This is an archived article that was published on sltrib.com in 2012, and information in the article may be outdated. It is provided only for personal research purposes and may not be reprinted.
Holding a three-point lead and playing for the last shot of the third quarter, the Jazz somehow allowed San Antonio to tie them at the buzzer.
That's tough to take.
Actually, that's tough to do.
And that's where the Jazz are right now.
They played just well enough to walk off the EnergySolutions Arena floor in frustration Monday night after a 106-102 defeat.
Having feuded this month, Jazz CEO Greg Miller and franchise legend Karl Malone may have solved some issues in a postgame meeting. Otherwise, this was just another of those wasted nights in Jazzland.
This game could have changed the way everybody views the Jazz (15-16), with the NBA's All-Star break approaching. In the end, the loss only furthered the unavoidable impression that this shortened season will seem to drag in April, when the Jazz are playing for draft position and development.
Judging by Monday's evidence, not much separates the Jazz from a Spurs team with an 11-game winning streak and the NBA's fourth-best record (23-9).
That's both encouraging and disheartening.
The difference? "Experience … veteran leadership," said coach Tyrone Corbin.
Add "coaching" to that gap, with this qualification: In the aspect of coaching that's evaluated by effort, Corbin excelled in this game. The Jazz battled for 48 minutes against a rested, high-level opponent, and in many ways deserved to win.
Yet in critical moments, the Jazz too often just don't look like they know what they're doing, and that's also a reflection on Corbin. Anecdotally, the Jazz have to be the worst team in the NBA when it comes to executing offensive end-of-quarter sequences.
They blew two more last-shot opportunities, starting with failing to shoot in time to beat the halftime buzzer on a possession that began with 11.7 seconds remaining.
The third quarter's ending was more egregious. The Jazz became discombobulated when Derrick Favors set his screen too late and ended up with a 24-second violation. "We mismanaged the clock," Corbin said. Worst of all, the Jazz then allowed Spurs guard Gary Neal to tie the game with a running 28-footer.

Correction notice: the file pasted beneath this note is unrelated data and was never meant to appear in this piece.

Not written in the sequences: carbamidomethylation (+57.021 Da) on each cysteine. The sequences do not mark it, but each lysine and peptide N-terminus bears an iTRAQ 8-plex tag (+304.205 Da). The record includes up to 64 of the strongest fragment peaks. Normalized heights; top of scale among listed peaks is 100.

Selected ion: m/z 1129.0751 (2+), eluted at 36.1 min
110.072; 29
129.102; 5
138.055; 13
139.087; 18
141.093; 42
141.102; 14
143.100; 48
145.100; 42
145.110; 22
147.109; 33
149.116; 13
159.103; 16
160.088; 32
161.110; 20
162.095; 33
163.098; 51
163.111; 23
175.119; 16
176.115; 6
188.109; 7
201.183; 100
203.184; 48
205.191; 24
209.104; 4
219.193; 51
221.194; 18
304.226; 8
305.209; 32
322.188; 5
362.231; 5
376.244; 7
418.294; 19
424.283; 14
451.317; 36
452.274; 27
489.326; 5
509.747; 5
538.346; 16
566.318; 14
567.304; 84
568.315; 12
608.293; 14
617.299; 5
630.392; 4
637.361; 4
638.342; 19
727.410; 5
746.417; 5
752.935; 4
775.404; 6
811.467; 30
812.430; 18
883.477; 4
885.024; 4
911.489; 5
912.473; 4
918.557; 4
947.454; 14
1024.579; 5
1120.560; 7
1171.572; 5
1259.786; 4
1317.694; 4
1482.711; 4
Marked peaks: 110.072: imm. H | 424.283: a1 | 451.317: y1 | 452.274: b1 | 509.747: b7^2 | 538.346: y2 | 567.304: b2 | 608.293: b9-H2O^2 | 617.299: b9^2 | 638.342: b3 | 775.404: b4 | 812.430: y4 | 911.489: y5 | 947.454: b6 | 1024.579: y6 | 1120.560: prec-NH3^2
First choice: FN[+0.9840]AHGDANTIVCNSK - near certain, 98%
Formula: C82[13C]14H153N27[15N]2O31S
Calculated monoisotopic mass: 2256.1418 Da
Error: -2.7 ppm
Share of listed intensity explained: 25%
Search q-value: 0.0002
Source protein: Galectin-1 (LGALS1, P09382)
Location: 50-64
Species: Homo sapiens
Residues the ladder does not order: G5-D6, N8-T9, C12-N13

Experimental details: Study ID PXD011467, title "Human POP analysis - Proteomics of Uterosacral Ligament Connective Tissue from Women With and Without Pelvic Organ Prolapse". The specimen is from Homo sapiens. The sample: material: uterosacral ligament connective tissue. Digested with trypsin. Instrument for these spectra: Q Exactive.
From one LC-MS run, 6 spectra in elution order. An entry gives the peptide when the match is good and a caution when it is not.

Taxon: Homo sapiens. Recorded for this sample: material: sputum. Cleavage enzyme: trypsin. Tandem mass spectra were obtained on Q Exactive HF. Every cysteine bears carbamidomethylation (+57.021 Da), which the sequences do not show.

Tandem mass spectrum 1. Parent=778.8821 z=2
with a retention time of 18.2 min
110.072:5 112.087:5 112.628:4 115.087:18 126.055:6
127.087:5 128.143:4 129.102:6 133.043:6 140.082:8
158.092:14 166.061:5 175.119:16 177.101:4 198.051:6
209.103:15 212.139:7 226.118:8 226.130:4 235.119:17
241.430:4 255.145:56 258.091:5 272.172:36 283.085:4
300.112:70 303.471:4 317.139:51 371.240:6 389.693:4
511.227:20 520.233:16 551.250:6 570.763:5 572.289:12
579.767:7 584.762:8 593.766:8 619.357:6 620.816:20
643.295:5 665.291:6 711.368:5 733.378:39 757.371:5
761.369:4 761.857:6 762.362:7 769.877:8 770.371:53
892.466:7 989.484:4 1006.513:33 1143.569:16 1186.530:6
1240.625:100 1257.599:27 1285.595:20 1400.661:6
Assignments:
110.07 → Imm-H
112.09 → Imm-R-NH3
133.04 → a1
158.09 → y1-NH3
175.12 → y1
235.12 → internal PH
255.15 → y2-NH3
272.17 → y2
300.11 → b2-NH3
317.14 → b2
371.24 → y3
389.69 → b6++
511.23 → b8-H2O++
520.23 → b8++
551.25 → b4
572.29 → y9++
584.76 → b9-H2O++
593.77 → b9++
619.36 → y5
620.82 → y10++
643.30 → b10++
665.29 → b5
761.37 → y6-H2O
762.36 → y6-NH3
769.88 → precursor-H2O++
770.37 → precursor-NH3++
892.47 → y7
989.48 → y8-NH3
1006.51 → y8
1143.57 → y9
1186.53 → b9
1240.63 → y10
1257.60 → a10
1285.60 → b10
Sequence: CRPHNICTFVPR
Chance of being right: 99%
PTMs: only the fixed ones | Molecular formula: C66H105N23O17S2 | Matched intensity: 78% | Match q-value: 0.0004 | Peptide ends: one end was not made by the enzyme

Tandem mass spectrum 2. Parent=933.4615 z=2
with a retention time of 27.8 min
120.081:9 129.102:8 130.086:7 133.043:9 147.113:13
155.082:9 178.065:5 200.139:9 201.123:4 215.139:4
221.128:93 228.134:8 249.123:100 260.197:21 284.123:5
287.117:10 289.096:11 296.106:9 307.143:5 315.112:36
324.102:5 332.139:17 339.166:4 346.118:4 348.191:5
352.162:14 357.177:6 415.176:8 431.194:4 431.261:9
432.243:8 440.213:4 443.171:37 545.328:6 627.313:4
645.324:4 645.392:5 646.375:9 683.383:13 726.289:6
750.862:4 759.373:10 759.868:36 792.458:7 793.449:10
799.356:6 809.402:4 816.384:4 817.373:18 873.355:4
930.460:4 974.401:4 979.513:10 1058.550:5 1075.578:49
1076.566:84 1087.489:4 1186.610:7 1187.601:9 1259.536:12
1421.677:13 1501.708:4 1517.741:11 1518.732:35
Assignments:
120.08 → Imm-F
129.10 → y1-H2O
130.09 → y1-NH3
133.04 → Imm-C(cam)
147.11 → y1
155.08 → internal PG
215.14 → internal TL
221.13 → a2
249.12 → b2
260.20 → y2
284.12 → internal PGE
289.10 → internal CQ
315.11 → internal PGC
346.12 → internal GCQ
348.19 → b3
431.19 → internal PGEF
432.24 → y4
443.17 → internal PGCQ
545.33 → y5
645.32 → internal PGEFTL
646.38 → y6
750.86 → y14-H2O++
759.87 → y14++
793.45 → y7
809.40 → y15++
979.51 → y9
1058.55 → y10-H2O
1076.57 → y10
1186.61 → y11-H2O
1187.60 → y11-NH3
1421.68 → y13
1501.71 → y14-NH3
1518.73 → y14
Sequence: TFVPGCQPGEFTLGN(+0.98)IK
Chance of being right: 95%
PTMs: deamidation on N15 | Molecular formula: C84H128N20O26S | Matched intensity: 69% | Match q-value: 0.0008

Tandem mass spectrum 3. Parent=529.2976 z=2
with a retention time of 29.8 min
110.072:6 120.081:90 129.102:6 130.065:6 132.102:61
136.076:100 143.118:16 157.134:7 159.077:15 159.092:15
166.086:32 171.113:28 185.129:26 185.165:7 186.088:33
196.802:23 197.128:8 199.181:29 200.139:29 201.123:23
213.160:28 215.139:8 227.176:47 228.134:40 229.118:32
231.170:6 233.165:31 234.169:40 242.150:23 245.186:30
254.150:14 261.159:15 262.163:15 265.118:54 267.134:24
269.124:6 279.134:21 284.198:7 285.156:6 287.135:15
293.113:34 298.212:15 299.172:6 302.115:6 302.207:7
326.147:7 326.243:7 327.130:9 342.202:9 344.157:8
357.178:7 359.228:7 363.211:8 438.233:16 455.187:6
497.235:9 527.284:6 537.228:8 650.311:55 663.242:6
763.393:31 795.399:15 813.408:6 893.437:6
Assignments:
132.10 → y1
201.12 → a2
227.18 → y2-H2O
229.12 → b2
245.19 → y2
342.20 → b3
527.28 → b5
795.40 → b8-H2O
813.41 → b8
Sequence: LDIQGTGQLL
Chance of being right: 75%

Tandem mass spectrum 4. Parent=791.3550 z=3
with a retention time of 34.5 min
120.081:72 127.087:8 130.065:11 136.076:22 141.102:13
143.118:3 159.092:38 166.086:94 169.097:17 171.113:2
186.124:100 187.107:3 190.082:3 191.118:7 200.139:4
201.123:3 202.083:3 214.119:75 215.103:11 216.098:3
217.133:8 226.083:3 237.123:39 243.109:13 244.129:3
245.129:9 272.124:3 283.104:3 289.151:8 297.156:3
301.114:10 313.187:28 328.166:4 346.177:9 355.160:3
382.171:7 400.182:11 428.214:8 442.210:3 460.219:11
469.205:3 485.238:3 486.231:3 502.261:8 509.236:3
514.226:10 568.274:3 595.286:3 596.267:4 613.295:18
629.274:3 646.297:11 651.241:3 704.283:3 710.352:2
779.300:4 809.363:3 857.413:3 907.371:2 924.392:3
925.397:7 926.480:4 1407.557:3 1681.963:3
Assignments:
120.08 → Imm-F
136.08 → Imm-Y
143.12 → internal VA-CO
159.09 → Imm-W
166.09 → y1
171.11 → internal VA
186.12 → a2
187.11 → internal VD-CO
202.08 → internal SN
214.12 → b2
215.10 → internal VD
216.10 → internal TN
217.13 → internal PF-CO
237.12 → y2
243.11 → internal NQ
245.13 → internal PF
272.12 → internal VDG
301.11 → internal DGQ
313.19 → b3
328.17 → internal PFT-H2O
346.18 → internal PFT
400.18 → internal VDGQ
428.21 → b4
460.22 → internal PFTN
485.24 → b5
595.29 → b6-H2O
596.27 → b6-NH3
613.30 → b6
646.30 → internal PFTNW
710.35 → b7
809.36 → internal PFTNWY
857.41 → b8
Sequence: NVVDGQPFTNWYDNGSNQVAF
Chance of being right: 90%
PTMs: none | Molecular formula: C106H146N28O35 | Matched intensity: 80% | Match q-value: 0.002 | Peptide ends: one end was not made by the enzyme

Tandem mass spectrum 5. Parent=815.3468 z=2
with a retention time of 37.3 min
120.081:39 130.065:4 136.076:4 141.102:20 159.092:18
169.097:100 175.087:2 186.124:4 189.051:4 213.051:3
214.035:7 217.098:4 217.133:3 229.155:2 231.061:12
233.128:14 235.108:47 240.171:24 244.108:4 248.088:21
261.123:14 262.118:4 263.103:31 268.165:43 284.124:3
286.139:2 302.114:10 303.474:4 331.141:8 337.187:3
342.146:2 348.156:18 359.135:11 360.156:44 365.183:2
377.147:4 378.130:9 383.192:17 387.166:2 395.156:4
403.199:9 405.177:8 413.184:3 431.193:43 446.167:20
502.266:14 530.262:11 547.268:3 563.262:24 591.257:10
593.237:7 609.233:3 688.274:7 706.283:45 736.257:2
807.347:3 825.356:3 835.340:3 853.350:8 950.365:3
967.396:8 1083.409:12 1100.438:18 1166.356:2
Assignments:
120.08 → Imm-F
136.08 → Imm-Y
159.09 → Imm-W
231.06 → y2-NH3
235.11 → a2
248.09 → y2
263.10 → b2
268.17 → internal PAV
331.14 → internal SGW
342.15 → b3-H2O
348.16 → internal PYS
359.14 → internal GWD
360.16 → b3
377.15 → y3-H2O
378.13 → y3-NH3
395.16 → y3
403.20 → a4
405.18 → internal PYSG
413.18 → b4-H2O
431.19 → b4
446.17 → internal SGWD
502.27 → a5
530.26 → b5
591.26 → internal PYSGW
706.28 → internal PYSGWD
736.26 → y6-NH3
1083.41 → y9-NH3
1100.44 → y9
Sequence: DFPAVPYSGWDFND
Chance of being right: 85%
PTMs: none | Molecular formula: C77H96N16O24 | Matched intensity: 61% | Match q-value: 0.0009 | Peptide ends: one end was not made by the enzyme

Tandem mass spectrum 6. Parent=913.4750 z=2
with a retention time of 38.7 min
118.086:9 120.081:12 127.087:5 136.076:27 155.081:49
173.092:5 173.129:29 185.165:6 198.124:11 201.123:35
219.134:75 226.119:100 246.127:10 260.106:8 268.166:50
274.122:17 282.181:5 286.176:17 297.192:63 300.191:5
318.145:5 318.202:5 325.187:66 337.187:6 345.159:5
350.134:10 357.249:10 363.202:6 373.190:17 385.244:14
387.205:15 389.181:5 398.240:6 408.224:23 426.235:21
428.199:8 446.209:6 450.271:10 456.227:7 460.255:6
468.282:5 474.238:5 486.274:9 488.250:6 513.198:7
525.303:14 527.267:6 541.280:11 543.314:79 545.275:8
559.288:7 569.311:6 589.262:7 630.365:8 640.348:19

Think those three points meant much in a four-point game?
And consider this: The Spurs led by more than four points only once all night, and that was with 6.5 seconds remaining, after Richard Jefferson's killer 3-pointer.
On the previous possession, while trailing by two points, the best shot the Jazz could get after a timeout was Al Jefferson's 18-footer that missed badly.
Even before the unhappy ending, the Jazz were making so many of their usual, maddening mistakes. Favors and Enes Kanter repeatedly failed to grab a rebound, eventually resulting in DeJuan Blair's tip-in. Gordon Hayward had an open lane and settled for a pull-up jump shot that missed. Alec Burks tried to lob a pass toward the basket, into heavy traffic.
Those are the kind of plays that will create a dilemma for Corbin and his bosses, going forward. Do they play those kids more minutes and live with their growing pains? The question may answer itself by mid-March, if the Jazz have fallen hopelessly out of the playoff picture.
As of Monday, there was only the realization that a team so far ahead of the Jazz in the standings was barely better in this game.
"They've been together for a while," said Jazz forward Paul Millsap. "Our core group's just getting started. It's going to take a little time, but we will get there."
It's just not happening right now, for a team that has trouble reading a clock.